The Agreement provided for the resolution of the conflict between the three companies in three stages, in order to lead to the withdrawal of LVMH from the 20.6 percent share held in the capital of Gucci; in return for which LVMH, Gucci and PPR agreed to withdraw all ongoing complaints and legal actions relating to the shares in the shareholding of LVMH, PPR and Gucci. Initially, PPR undertook to acquire on 22 October 2001, 8,579,337 shares (representing 8.6 percent of Gucci’s capital) from LVMH, at a price of USD94 per share. In a second step, an exceptional dividend of USD7 per share was to be paid by Gucci to all its shareholders except PPR, by 15 December 2001 at the latest. Finally, PPR agreed to launch a PTB for Gucci’s minority shareholders (including LVMH) on 22 March 2004, at a price of USD101.50 per share in order to acquire the balance of Gucci’s capital; this commitment being accompanied by penalty clauses in the event that PPR decided not to make this offer for a reason other than force majeure (LVMH and Gucci would then have the right to claim damages from PPR and Gucci could distribute dividends in shares, which would reduce PPR’s stake in this company to 42 percent). A standstill clause with regard to LVMH was inserted in the Agreement, since from 9 September 2001 to 31 December 2009, LVMH and its subsidiaries could not acquire shares of the Gucci group, except to launch a PTB out of 100 percent of Gucci shares, following the prior authorisation granted by the Board of Directors and independent directors of Gucci. LVMH will also not be able, during this period, to interfere in the management of this company and has undertaken to be a passive shareholder, only exercising its rights to receive dividends and vote at general meetings. On 17 December 2001, following the completion of the first two stages of the Agreement, LVMH sold the 11,565,648 shares remaining in its possession (representing 11.5 percent of Gucci’s capital) to Crédit Lyonnais, at an average price of USD90 per share, completely divesting from the capital of the Italian luxury company. Thus, Gucci succeeded in keeping LVMH at a distance, with the Agreement, and also took advantage of the renegotiation of the SIA to modify the standstill clause which bound it to PPR.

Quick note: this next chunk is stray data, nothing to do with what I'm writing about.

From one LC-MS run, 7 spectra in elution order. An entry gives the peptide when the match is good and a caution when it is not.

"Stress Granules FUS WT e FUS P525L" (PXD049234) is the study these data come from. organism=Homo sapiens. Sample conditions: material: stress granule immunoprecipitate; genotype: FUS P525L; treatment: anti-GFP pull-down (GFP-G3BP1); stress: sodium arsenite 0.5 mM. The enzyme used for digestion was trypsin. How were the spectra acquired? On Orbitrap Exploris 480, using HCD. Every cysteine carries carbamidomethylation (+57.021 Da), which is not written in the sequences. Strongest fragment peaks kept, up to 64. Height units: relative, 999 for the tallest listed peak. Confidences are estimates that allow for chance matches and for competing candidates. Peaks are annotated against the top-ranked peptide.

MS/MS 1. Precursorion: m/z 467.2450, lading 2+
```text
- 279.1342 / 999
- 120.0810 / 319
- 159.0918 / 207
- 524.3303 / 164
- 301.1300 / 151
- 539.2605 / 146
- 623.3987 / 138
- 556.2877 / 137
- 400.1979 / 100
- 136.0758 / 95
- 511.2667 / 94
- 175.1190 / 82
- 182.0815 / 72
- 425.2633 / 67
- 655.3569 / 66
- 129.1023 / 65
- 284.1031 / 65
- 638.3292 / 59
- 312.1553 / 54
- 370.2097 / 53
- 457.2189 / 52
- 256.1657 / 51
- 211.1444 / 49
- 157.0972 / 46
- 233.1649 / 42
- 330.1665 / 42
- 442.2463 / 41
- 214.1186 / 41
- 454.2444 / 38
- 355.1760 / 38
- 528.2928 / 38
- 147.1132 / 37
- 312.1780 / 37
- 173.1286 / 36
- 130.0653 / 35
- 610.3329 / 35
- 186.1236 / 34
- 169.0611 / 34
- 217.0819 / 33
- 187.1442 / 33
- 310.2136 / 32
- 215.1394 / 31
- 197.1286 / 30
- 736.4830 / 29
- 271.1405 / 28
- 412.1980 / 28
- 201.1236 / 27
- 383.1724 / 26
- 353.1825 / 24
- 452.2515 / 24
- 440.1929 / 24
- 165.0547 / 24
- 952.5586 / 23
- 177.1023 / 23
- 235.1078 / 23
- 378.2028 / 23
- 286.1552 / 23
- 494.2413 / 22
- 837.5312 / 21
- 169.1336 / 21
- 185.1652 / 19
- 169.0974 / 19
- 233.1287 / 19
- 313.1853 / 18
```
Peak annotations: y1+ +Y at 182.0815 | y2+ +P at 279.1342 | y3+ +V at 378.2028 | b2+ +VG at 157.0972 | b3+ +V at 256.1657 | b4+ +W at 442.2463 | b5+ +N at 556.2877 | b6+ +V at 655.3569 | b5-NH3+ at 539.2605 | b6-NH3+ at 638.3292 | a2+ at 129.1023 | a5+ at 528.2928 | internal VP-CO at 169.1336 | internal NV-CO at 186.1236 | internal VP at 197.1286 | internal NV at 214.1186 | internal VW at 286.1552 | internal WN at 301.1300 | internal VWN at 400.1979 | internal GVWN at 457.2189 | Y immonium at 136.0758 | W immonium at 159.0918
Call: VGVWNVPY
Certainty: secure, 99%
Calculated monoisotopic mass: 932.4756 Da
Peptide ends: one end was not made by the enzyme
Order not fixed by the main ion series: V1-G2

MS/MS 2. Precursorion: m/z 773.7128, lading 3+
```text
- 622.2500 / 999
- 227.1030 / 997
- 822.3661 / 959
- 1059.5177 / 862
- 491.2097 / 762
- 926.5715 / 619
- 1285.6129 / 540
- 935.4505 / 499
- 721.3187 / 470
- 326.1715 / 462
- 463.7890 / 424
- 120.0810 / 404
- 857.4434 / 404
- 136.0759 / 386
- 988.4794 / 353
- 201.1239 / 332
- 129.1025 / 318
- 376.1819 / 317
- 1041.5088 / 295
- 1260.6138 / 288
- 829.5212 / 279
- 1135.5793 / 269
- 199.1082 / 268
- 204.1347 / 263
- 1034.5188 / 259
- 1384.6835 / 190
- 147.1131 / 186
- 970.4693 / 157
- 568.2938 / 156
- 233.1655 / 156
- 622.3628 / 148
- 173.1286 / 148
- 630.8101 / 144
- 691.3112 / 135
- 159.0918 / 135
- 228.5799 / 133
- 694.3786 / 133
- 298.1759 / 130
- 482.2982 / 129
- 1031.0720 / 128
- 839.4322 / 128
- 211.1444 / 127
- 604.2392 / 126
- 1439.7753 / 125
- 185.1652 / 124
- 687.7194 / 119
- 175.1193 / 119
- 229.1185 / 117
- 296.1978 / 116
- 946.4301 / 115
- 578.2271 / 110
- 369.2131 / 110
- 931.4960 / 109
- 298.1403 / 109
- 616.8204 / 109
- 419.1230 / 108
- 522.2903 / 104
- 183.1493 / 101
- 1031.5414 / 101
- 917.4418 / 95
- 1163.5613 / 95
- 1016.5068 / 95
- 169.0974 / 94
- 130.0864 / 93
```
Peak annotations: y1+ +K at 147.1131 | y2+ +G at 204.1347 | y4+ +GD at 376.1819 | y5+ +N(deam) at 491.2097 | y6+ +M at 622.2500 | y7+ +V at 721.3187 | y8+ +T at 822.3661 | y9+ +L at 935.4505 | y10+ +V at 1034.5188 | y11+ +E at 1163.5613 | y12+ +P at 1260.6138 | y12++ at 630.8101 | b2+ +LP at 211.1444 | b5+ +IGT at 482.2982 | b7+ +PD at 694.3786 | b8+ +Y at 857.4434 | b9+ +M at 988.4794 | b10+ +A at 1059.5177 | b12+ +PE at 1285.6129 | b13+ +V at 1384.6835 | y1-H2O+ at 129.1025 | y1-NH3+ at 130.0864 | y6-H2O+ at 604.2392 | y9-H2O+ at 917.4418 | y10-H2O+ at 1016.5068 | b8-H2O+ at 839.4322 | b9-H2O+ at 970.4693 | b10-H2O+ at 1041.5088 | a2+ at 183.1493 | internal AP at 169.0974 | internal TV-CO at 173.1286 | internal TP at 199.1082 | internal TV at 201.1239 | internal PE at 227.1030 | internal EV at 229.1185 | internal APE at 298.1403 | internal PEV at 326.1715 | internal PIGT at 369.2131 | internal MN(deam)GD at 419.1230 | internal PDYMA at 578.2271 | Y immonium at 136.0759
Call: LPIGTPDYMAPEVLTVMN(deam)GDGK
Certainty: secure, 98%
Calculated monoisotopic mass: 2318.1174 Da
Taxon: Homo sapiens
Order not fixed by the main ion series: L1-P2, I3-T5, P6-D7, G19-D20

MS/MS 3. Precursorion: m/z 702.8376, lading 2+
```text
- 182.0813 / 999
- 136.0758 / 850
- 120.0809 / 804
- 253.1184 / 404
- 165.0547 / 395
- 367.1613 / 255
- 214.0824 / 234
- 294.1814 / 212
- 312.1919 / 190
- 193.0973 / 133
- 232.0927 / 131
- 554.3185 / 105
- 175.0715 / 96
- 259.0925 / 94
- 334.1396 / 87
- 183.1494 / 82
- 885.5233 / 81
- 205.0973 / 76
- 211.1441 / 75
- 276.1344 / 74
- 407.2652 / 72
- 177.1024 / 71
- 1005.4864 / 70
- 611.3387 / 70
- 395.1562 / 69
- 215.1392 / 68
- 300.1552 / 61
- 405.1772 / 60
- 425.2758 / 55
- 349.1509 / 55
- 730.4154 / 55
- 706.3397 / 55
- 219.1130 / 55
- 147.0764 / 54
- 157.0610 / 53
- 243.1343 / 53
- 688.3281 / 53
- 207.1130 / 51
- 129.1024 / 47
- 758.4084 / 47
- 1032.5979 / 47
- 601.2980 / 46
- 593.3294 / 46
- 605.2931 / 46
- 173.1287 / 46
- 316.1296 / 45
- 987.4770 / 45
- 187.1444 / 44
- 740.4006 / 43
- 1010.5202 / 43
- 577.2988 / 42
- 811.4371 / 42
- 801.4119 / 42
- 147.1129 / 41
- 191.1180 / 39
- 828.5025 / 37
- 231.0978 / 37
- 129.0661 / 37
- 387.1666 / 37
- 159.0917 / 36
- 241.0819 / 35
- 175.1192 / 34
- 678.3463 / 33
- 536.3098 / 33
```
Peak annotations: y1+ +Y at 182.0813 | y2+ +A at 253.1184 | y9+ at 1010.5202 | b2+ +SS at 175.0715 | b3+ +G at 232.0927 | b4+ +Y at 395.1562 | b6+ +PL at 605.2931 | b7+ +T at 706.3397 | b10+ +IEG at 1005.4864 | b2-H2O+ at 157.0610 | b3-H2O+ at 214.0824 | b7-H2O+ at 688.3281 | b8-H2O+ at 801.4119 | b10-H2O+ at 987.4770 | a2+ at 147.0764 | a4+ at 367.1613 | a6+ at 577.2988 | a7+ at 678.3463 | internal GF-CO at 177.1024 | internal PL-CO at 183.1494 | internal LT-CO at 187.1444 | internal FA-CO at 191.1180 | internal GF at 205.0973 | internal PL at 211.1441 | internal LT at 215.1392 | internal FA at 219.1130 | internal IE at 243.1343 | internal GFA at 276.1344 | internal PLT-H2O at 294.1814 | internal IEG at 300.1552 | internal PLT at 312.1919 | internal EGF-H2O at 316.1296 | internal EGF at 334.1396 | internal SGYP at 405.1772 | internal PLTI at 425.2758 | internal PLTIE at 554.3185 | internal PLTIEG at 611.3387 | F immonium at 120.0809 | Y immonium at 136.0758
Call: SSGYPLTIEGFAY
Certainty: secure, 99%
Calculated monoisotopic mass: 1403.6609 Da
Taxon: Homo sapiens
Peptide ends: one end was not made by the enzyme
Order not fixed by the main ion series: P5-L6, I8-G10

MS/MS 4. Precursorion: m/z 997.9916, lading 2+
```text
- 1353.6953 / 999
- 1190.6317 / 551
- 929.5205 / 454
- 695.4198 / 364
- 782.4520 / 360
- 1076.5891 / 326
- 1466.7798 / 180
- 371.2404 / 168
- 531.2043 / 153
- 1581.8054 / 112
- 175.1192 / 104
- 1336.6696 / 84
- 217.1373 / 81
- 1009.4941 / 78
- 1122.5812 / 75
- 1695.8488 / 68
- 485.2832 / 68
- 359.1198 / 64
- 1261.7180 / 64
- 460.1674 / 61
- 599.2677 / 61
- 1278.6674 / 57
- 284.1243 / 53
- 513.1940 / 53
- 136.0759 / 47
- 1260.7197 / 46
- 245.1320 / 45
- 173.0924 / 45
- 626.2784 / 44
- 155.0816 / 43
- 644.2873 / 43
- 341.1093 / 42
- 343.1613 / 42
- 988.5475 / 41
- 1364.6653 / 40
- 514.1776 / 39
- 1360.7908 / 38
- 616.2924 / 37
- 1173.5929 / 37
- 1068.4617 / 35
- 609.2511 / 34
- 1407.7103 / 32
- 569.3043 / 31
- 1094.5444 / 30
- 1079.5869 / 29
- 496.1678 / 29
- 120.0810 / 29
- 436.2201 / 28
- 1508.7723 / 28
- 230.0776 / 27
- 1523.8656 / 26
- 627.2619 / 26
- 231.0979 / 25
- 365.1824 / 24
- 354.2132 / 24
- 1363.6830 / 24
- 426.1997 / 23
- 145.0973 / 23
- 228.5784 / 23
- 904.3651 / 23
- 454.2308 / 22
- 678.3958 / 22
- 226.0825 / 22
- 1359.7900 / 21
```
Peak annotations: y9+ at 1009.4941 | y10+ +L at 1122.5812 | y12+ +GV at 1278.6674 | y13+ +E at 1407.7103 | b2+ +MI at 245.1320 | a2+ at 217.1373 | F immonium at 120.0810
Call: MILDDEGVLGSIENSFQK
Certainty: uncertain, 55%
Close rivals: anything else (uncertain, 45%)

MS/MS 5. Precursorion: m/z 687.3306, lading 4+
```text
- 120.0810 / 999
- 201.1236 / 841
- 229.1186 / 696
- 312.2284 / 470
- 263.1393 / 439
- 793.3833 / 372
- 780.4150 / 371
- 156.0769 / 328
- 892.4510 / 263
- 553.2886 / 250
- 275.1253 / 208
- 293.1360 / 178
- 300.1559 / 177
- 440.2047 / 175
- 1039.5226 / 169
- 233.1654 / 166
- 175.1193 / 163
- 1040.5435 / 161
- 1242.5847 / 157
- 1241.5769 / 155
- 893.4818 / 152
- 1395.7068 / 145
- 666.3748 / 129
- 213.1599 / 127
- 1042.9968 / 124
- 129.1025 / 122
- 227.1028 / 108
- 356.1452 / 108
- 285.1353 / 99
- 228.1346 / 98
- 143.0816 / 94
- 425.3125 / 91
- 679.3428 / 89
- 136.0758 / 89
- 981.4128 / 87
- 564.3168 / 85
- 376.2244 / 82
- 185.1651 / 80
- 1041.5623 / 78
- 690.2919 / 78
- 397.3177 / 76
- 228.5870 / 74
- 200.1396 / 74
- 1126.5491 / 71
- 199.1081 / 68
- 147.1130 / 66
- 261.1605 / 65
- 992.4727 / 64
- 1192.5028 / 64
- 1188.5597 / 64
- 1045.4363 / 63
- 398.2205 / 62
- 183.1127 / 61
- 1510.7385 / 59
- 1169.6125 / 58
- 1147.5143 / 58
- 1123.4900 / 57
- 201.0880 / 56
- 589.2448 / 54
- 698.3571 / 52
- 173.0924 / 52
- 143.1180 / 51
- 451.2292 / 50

In the new SIA, PPR has undertaken to acquire only 70 percent of Gucci’s capital during a period of standstill, which will end either on the date of execution of the PTB in March 2004 (provided that minority shareholders hold no more than 15 percent of Gucci’s capital or no more than 15 million Gucci shares in their possession); or, if the offer does not take place, on the expiry date of the new SIA (19 March 2009). Consequently, PPR cannot acquire more than 70 percent of Gucci shares, in particular through stock pick-ups on the secondary market, before the PTB in March 2004.

PPR’s refocusing strategy: the creation of the world’s 3rd largest luxury group

To acquire the 60 percent of Gucci it held on 1 March 2003, PPR has already spent 4.6 billion Euros, and it plans a budget of an additional 1 billion Euros (based on an estimate from 85 to 90 Euros per share) to raise its stake in Gucci’s shareholding to 70 percent before the PTB. Since this last financial operation should have a cost of 3 billion Euros, the refocusing of PPR on the luxury sector amounts to 8.6 billion Euros. Hence the need for PPR, which debt ratio stood at 76 percent at the end of 2002, to sell its non-strategic assets (such as the distribution brands to professionals and financial services), in order to generate sufficient cash flow to repay the group’s debt and to finance the Gucci transaction. At the same time, PPR rescheduled its debt, by issuing bonds (called ‟Océanes”) for an amount of 940 million Euros in mid-May 2003.

The restructuring of the PPR group, both sectoral and financial, is underway; its culmination being the March 2004 PTB by which the company founded by François Pinault should obtain control of the entire capital of Gucci. If financial engineering will make it possible to achieve this result, the most ambitious challenge that PPR will undoubtedly have to meet consists in mobilising a close-knit management team motivated by the group’s success in the luxury sector, and in the expansion of the market share of the restructured entity in this high profit margins’ industrial sector.